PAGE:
This Guthrie Theatre production of Little House on the Prairie is currently on tour after opening in Minneapolis two years ago where it received mixed reviews. There is no need to recount the plot of the musical here except to say that the original books by Laura Ingalls Wilder and the subsequent television show produced, directed and starring Michael Landon had well deserved popularity – as well as imitators (including the current Canadian TV sit-com hit, Little Mosque on the Prairie). Still and all, TV is not musical theatre, and as competent, charming and well acted as Karen Grassle was in the role of Ma on the TV show that ran for nine seasons from 1974 to 1984, the gimmicky idea of replacing her 25 years later with Melissa Gilbert in the stage musical is an altogether different kettle of fish.
Suffice it to say that after much trial and tribulation involving a wheat crop that succumbs to a prairie fire, Mary’s (Alessa Neeck) blindness resulting from a bout with scarlet fever, Laura’s (Kara Lindsay) own journey to find happiness with Almanzo (Kevin Massey) that includes a frontier courtship with fast sleigh rides and lively hoedowns where even Pa (Steve Blanchard) picks up the fiddle and joins in the fun; Laura finally tells her beau that “she will” but that she could never abide the word “obey” in their marriage vows. Good feminist that he is, Almanzo readily agrees and Laura soon becomes his - I apologize in advance for this - little spouse on the prairie.
The set design by Adrianne Lobel is all big sky with lots of sun and clouds. The score by Rachel Portman is all big power ballads with lots of half and whole notes ą la the Frank Wildhorn school of musical theatre composition.
The acting is mostly pedestrian with the men brandishing their Winchester rifles and all speaking in booming baritones with the women generally in a more subdued kind of cloying baby talk. You can tell when the men get pissed off because they cock the level-action handles on their Winchesters with great resolve to show that they mean business.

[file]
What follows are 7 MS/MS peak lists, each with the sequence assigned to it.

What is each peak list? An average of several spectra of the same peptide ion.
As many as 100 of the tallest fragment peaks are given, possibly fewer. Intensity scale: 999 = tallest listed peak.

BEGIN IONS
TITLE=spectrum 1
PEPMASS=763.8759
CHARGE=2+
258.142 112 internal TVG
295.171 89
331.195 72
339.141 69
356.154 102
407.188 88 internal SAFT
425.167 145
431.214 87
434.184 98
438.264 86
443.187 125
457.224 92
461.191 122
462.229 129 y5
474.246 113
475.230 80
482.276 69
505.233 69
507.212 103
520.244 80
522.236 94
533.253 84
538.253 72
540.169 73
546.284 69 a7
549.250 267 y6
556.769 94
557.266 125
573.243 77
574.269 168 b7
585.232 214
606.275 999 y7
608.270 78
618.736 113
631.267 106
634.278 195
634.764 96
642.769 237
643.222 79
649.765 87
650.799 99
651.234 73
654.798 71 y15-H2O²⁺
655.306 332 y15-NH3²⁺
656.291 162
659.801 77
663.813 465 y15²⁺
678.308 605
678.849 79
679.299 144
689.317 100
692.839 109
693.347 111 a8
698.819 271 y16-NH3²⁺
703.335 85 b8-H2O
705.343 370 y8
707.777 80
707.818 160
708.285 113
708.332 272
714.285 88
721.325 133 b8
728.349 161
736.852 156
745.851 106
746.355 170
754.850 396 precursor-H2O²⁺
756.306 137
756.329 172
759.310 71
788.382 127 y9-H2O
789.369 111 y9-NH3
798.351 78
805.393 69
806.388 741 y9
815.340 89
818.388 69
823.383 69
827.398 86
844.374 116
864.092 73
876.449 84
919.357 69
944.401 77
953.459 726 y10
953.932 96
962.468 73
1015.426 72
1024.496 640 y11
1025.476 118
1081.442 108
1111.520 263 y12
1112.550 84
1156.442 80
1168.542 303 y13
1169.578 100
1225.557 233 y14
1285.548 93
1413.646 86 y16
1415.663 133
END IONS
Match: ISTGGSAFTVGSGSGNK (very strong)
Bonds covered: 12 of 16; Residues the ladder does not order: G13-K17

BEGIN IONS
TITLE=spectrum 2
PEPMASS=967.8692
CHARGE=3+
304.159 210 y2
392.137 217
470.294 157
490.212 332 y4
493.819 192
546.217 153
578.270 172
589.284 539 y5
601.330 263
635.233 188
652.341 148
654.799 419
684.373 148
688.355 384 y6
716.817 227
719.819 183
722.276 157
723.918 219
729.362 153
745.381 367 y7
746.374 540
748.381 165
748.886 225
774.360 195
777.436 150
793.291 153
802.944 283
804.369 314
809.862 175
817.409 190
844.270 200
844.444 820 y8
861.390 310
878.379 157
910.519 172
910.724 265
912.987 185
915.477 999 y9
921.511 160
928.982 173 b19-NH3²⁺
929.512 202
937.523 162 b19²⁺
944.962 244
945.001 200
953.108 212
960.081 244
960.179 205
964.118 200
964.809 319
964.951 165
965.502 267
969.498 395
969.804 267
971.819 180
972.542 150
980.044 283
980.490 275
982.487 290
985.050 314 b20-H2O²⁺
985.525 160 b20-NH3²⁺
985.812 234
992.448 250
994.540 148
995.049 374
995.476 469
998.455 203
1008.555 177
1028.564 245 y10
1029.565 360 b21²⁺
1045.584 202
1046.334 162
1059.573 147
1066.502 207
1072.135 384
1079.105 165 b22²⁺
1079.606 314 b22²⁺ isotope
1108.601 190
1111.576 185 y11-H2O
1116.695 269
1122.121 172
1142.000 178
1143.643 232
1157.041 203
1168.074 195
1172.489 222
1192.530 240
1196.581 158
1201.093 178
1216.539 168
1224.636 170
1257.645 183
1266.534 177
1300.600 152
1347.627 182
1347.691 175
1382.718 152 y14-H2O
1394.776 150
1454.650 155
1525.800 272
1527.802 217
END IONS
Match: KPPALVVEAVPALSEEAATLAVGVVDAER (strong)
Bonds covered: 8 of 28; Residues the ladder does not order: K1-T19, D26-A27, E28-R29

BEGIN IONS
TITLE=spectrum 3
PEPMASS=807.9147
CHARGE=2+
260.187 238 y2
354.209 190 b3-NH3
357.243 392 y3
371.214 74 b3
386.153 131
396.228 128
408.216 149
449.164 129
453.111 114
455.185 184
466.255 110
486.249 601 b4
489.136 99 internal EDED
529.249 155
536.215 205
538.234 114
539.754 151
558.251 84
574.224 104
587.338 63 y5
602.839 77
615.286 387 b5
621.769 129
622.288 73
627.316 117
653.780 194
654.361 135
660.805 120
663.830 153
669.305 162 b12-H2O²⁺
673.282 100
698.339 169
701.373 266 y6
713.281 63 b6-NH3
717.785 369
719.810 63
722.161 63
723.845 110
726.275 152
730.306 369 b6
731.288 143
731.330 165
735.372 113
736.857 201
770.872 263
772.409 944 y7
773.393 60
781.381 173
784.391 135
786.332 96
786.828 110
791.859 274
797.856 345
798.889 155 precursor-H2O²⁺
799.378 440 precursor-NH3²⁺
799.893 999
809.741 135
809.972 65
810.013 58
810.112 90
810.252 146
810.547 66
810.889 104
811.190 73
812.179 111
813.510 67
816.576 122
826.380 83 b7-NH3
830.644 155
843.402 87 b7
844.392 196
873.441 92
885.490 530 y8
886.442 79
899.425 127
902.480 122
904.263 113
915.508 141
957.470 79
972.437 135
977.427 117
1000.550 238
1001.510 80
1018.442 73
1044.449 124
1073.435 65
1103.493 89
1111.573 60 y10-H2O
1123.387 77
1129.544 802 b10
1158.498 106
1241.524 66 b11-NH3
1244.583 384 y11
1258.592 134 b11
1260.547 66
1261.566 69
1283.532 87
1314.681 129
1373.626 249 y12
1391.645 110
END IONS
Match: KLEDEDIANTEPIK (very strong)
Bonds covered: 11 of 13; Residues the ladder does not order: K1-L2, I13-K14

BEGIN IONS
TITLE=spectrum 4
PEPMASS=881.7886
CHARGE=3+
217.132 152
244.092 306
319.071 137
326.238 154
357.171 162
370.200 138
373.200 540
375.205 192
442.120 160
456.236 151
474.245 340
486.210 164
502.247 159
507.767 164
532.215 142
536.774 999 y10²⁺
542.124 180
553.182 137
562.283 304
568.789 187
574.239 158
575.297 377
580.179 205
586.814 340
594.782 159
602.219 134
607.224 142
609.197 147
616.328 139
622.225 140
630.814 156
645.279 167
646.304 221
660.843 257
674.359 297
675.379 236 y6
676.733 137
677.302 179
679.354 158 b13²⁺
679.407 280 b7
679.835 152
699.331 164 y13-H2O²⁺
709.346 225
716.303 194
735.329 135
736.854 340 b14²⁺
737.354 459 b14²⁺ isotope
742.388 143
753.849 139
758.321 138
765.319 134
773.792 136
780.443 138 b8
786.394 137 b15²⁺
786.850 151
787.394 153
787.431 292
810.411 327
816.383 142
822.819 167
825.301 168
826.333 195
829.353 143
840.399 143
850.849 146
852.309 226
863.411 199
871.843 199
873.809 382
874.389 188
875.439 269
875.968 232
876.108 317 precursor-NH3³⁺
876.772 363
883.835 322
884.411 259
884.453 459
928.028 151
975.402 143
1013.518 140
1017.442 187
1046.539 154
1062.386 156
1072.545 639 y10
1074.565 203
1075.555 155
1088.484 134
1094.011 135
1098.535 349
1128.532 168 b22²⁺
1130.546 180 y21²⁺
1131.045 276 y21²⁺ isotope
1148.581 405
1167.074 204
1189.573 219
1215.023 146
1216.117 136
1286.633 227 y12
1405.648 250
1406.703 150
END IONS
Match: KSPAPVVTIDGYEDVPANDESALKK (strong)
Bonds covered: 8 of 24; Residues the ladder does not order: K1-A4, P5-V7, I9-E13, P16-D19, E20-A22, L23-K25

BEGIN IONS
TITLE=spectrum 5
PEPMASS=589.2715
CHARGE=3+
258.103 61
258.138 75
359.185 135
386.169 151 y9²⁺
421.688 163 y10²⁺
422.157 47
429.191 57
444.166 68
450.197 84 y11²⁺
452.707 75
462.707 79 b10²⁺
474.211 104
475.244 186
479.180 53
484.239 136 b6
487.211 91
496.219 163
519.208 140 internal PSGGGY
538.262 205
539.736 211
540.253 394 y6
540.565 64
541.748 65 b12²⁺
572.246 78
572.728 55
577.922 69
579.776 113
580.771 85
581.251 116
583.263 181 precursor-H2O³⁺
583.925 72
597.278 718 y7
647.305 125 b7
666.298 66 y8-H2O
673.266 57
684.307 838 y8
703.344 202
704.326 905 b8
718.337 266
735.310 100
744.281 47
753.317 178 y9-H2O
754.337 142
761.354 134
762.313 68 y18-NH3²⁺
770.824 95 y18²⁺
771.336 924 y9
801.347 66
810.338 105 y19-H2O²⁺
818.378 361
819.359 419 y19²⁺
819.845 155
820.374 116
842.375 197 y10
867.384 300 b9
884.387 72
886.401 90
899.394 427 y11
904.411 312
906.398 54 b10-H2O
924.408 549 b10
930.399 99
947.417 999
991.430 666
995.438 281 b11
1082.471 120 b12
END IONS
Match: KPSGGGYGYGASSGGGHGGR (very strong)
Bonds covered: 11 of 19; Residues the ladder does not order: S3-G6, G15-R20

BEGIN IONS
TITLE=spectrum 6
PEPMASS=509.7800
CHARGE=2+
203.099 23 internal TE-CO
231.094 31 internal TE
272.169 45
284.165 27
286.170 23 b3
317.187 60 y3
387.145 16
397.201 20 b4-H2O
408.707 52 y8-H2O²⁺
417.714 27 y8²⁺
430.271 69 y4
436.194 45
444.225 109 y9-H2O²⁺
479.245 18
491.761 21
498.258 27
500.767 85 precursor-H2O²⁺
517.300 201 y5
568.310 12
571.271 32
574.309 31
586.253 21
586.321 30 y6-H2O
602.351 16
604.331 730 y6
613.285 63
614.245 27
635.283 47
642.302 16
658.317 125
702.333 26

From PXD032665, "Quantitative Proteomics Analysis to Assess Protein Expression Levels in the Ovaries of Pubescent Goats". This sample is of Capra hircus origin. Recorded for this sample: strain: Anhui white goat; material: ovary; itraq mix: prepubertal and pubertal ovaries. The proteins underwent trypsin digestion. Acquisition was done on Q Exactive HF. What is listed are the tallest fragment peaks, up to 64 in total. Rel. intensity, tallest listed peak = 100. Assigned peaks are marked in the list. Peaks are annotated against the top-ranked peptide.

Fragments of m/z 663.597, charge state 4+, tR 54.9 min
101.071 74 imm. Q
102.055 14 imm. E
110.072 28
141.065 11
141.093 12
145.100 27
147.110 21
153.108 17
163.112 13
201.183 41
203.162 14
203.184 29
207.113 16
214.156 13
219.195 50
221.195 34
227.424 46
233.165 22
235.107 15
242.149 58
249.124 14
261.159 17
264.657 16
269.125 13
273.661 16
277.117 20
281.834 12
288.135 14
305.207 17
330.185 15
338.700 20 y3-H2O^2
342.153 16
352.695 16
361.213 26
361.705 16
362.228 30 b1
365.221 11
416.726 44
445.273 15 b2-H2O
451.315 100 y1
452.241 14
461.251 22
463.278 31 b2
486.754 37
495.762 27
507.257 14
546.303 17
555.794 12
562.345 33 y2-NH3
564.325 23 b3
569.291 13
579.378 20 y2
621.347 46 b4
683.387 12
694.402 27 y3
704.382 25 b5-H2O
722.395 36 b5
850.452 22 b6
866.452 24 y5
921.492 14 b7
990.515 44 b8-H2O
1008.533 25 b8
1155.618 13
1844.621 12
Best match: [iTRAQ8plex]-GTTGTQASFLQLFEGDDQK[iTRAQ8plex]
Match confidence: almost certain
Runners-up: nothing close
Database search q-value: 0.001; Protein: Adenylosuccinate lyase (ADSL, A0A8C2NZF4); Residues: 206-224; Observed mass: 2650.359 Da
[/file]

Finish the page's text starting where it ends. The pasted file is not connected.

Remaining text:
The choreography is not very challenging consisting mainly of a few opportunities for Ms. Gilbert to engage in a not very lively two-step that allows her to flash her bloomers for the boomers several times. The creators of the piece seemed to think that this went so well in the show that it should be reprised at the curtain call – which it is. Another challenge is that Gilbert’s singing voice is prone to flat which she did regularly in her second act solo “Wild Child”.
The best performances are delivered by Kara Lindsay and Kevin Massey, especially in their duets which actually approach (but do not quite reach) moving moments. But the real star of the show is Kate Loprest in the role of Nellie Oleson. Fans of the book and the TV show will remember Nellie as that uppity, spoiled daughter of Mr. Oleson, the greedy capitalist who owned the local General Store.
Although in the main Loprest seems to be rechanneling her Glinda bits from a recent tour of Wicked, it’s all done to great comic effect resulting in a huge applause for her when she takes a final bow at the curtain call. This becomes just a wee bit embarrassing when, moments later, Melissa Gilbert must take her final solo bow to much less applause prompting Ms. Loprest to join the clapping herself for Ms. Gilbert in an effort to signal to the audience that Ms. Gilbert is the big star who deserves the big applause because, let’s face it folks, she’s the one many of you came to see.
In an advance piece interview with one of the Toronto
papers, Melissa Gilbert, now 46, was quoted as saying that “the ultimate goal
for the show” is to bring it into New York for a Broadway run. Gotham theatre
critics need not worry about sharpening their pencils anytime soon.